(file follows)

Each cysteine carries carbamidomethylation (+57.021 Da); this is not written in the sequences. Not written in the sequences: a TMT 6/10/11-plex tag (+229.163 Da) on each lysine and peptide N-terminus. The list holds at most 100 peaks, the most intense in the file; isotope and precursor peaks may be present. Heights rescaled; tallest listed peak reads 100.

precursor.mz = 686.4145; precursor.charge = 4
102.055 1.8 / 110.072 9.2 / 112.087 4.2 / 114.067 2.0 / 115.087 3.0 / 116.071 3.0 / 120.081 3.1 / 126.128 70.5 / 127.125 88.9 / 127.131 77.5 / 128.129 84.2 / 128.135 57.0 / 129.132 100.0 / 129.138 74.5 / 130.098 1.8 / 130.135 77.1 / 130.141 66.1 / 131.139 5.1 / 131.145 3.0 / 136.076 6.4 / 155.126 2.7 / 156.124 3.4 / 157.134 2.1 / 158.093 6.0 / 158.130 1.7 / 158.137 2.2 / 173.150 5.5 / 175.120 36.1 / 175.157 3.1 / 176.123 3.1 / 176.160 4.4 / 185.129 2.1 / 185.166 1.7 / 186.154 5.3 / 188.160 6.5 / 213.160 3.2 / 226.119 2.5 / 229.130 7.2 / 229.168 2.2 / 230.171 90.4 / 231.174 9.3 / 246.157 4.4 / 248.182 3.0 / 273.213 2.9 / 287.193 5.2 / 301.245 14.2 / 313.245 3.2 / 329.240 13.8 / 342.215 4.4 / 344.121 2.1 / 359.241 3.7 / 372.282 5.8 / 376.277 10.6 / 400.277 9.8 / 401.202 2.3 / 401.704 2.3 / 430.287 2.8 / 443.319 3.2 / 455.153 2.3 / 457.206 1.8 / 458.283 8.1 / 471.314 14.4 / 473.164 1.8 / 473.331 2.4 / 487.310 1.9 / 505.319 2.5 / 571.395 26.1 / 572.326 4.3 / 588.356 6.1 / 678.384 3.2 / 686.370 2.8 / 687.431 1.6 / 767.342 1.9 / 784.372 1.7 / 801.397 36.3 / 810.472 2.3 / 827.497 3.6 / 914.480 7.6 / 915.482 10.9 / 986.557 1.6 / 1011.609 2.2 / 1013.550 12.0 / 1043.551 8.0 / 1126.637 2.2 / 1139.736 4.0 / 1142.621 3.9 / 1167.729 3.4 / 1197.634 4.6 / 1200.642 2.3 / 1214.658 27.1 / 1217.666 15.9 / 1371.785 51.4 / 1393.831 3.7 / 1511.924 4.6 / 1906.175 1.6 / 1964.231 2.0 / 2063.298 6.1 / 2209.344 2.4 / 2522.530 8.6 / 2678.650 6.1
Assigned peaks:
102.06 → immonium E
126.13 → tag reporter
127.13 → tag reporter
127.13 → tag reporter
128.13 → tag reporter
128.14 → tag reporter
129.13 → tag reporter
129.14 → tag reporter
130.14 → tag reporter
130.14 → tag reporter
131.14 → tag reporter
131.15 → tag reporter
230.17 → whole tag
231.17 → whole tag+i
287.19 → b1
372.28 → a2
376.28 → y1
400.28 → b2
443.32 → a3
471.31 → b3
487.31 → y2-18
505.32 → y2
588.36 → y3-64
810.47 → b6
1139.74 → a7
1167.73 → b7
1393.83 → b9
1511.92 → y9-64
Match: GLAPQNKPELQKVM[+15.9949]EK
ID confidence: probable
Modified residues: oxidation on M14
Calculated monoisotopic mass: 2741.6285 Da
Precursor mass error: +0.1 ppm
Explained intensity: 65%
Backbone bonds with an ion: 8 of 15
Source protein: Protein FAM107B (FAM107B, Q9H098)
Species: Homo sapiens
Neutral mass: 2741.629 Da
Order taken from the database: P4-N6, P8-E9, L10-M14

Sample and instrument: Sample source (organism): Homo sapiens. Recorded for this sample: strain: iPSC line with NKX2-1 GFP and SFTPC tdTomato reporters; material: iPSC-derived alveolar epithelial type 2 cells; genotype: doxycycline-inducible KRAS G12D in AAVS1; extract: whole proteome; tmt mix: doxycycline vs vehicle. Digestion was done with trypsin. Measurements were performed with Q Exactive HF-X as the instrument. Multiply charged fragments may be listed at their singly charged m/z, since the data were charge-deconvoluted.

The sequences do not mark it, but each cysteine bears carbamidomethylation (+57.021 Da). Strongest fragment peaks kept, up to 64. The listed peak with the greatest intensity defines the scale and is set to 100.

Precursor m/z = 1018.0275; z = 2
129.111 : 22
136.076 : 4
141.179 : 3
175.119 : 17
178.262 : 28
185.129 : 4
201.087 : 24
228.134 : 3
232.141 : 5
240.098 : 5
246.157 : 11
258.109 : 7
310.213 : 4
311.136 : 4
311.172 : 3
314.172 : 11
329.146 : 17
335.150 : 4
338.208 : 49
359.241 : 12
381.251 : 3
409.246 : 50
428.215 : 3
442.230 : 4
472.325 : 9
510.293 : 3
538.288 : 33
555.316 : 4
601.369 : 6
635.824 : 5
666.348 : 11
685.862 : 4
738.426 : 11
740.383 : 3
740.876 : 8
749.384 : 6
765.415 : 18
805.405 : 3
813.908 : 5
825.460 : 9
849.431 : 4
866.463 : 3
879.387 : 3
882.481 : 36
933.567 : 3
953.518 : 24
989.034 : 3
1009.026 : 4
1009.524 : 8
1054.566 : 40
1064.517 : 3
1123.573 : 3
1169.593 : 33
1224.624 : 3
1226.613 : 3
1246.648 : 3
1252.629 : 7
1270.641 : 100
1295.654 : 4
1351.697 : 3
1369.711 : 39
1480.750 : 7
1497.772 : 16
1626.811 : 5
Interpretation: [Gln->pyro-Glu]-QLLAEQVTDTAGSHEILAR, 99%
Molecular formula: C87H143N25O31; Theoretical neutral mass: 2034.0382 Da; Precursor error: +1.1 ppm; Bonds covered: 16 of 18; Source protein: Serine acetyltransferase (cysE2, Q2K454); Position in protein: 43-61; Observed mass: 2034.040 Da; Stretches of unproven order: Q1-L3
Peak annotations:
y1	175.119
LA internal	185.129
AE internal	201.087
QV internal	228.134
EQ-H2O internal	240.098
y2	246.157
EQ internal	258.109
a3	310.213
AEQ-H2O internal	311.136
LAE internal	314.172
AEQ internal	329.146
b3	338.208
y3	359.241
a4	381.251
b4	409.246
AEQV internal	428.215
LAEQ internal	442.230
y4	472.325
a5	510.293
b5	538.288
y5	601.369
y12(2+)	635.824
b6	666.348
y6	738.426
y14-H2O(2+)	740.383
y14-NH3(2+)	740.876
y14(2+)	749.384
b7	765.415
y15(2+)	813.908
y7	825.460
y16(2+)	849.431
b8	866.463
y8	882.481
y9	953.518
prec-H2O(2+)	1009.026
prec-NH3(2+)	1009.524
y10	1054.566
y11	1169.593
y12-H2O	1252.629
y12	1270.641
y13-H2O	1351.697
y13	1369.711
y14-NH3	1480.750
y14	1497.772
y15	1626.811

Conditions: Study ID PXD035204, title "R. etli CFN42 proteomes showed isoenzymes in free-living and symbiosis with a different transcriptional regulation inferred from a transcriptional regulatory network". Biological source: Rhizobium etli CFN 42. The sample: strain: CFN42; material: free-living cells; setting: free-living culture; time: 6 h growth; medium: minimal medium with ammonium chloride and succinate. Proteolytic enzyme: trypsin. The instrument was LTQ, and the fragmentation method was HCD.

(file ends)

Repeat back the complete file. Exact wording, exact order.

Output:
Each cysteine carries carbamidomethylation (+57.021 Da); this is not written in the sequences. Not written in the sequences: a TMT 6/10/11-plex tag (+229.163 Da) on each lysine and peptide N-terminus. The list holds at most 100 peaks, the most intense in the file; isotope and precursor peaks may be present. Heights rescaled; tallest listed peak reads 100.

precursor.mz = 686.4145; precursor.charge = 4
102.055 1.8 / 110.072 9.2 / 112.087 4.2 / 114.067 2.0 / 115.087 3.0 / 116.071 3.0 / 120.081 3.1 / 126.128 70.5 / 127.125 88.9 / 127.131 77.5 / 128.129 84.2 / 128.135 57.0 / 129.132 100.0 / 129.138 74.5 / 130.098 1.8 / 130.135 77.1 / 130.141 66.1 / 131.139 5.1 / 131.145 3.0 / 136.076 6.4 / 155.126 2.7 / 156.124 3.4 / 157.134 2.1 / 158.093 6.0 / 158.130 1.7 / 158.137 2.2 / 173.150 5.5 / 175.120 36.1 / 175.157 3.1 / 176.123 3.1 / 176.160 4.4 / 185.129 2.1 / 185.166 1.7 / 186.154 5.3 / 188.160 6.5 / 213.160 3.2 / 226.119 2.5 / 229.130 7.2 / 229.168 2.2 / 230.171 90.4 / 231.174 9.3 / 246.157 4.4 / 248.182 3.0 / 273.213 2.9 / 287.193 5.2 / 301.245 14.2 / 313.245 3.2 / 329.240 13.8 / 342.215 4.4 / 344.121 2.1 / 359.241 3.7 / 372.282 5.8 / 376.277 10.6 / 400.277 9.8 / 401.202 2.3 / 401.704 2.3 / 430.287 2.8 / 443.319 3.2 / 455.153 2.3 / 457.206 1.8 / 458.283 8.1 / 471.314 14.4 / 473.164 1.8 / 473.331 2.4 / 487.310 1.9 / 505.319 2.5 / 571.395 26.1 / 572.326 4.3 / 588.356 6.1 / 678.384 3.2 / 686.370 2.8 / 687.431 1.6 / 767.342 1.9 / 784.372 1.7 / 801.397 36.3 / 810.472 2.3 / 827.497 3.6 / 914.480 7.6 / 915.482 10.9 / 986.557 1.6 / 1011.609 2.2 / 1013.550 12.0 / 1043.551 8.0 / 1126.637 2.2 / 1139.736 4.0 / 1142.621 3.9 / 1167.729 3.4 / 1197.634 4.6 / 1200.642 2.3 / 1214.658 27.1 / 1217.666 15.9 / 1371.785 51.4 / 1393.831 3.7 / 1511.924 4.6 / 1906.175 1.6 / 1964.231 2.0 / 2063.298 6.1 / 2209.344 2.4 / 2522.530 8.6 / 2678.650 6.1
Assigned peaks:
102.06 → immonium E
126.13 → tag reporter
127.13 → tag reporter
127.13 → tag reporter
128.13 → tag reporter
128.14 → tag reporter
129.13 → tag reporter
129.14 → tag reporter
130.14 → tag reporter
130.14 → tag reporter
131.14 → tag reporter
131.15 → tag reporter
230.17 → whole tag
231.17 → whole tag+i
287.19 → b1
372.28 → a2
376.28 → y1
400.28 → b2
443.32 → a3
471.31 → b3
487.31 → y2-18
505.32 → y2
588.36 → y3-64
810.47 → b6
1139.74 → a7
1167.73 → b7
1393.83 → b9
1511.92 → y9-64
Match: GLAPQNKPELQKVM[+15.9949]EK
ID confidence: probable
Modified residues: oxidation on M14
Calculated monoisotopic mass: 2741.6285 Da
Precursor mass error: +0.1 ppm
Explained intensity: 65%
Backbone bonds with an ion: 8 of 15
Source protein: Protein FAM107B (FAM107B, Q9H098)
Species: Homo sapiens
Neutral mass: 2741.629 Da
Order taken from the database: P4-N6, P8-E9, L10-M14

Sample and instrument: Sample source (organism): Homo sapiens. Recorded for this sample: strain: iPSC line with NKX2-1 GFP and SFTPC tdTomato reporters; material: iPSC-derived alveolar epithelial type 2 cells; genotype: doxycycline-inducible KRAS G12D in AAVS1; extract: whole proteome; tmt mix: doxycycline vs vehicle. Digestion was done with trypsin. Measurements were performed with Q Exactive HF-X as the instrument. Multiply charged fragments may be listed at their singly charged m/z, since the data were charge-deconvoluted.

The sequences do not mark it, but each cysteine bears carbamidomethylation (+57.021 Da). Strongest fragment peaks kept, up to 64. The listed peak with the greatest intensity defines the scale and is set to 100.

Precursor m/z = 1018.0275; z = 2
129.111 : 22
136.076 : 4
141.179 : 3
175.119 : 17
178.262 : 28
185.129 : 4
201.087 : 24
228.134 : 3
232.141 : 5
240.098 : 5
246.157 : 11
258.109 : 7
310.213 : 4
311.136 : 4
311.172 : 3
314.172 : 11
329.146 : 17
335.150 : 4
338.208 : 49
359.241 : 12
381.251 : 3
409.246 : 50
428.215 : 3
442.230 : 4
472.325 : 9
510.293 : 3
538.288 : 33
555.316 : 4
601.369 : 6
635.824 : 5
666.348 : 11
685.862 : 4
738.426 : 11
740.383 : 3
740.876 : 8
749.384 : 6
765.415 : 18
805.405 : 3
813.908 : 5
825.460 : 9
849.431 : 4
866.463 : 3
879.387 : 3
882.481 : 36
933.567 : 3
953.518 : 24
989.034 : 3
1009.026 : 4
1009.524 : 8
1054.566 : 40
1064.517 : 3
1123.573 : 3
1169.593 : 33
1224.624 : 3
1226.613 : 3
1246.648 : 3
1252.629 : 7
1270.641 : 100
1295.654 : 4
1351.697 : 3
1369.711 : 39
1480.750 : 7
1497.772 : 16
1626.811 : 5
Interpretation: [Gln->pyro-Glu]-QLLAEQVTDTAGSHEILAR, 99%
Molecular formula: C87H143N25O31; Theoretical neutral mass: 2034.0382 Da; Precursor error: +1.1 ppm; Bonds covered: 16 of 18; Source protein: Serine acetyltransferase (cysE2, Q2K454); Position in protein: 43-61; Observed mass: 2034.040 Da; Stretches of unproven order: Q1-L3
Peak annotations:
y1	175.119
LA internal	185.129
AE internal	201.087
QV internal	228.134
EQ-H2O internal	240.098
y2	246.157
EQ internal	258.109
a3	310.213
AEQ-H2O internal	311.136
LAE internal	314.172
AEQ internal	329.146
b3	338.208
y3	359.241
a4	381.251
b4	409.246
AEQV internal	428.215
LAEQ internal	442.230
y4	472.325
a5	510.293
b5	538.288
y5	601.369
y12(2+)	635.824
b6	666.348
y6	738.426
y14-H2O(2+)	740.383
y14-NH3(2+)	740.876
y14(2+)	749.384
b7	765.415
y15(2+)	813.908
y7	825.460
y16(2+)	849.431
b8	866.463
y8	882.481
y9	953.518
prec-H2O(2+)	1009.026
prec-NH3(2+)	1009.524
y10	1054.566
y11	1169.593
y12-H2O	1252.629
y12	1270.641
y13-H2O	1351.697
y13	1369.711
y14-NH3	1480.750
y14	1497.772
y15	1626.811

Conditions: Study ID PXD035204, title "R. etli CFN42 proteomes showed isoenzymes in free-living and symbiosis with a different transcriptional regulation inferred from a transcriptional regulatory network". Biological source: Rhizobium etli CFN 42. The sample: strain: CFN42; material: free-living cells; setting: free-living culture; time: 6 h growth; medium: minimal medium with ammonium chloride and succinate. Proteolytic enzyme: trypsin. The instrument was LTQ, and the fragmentation method was HCD.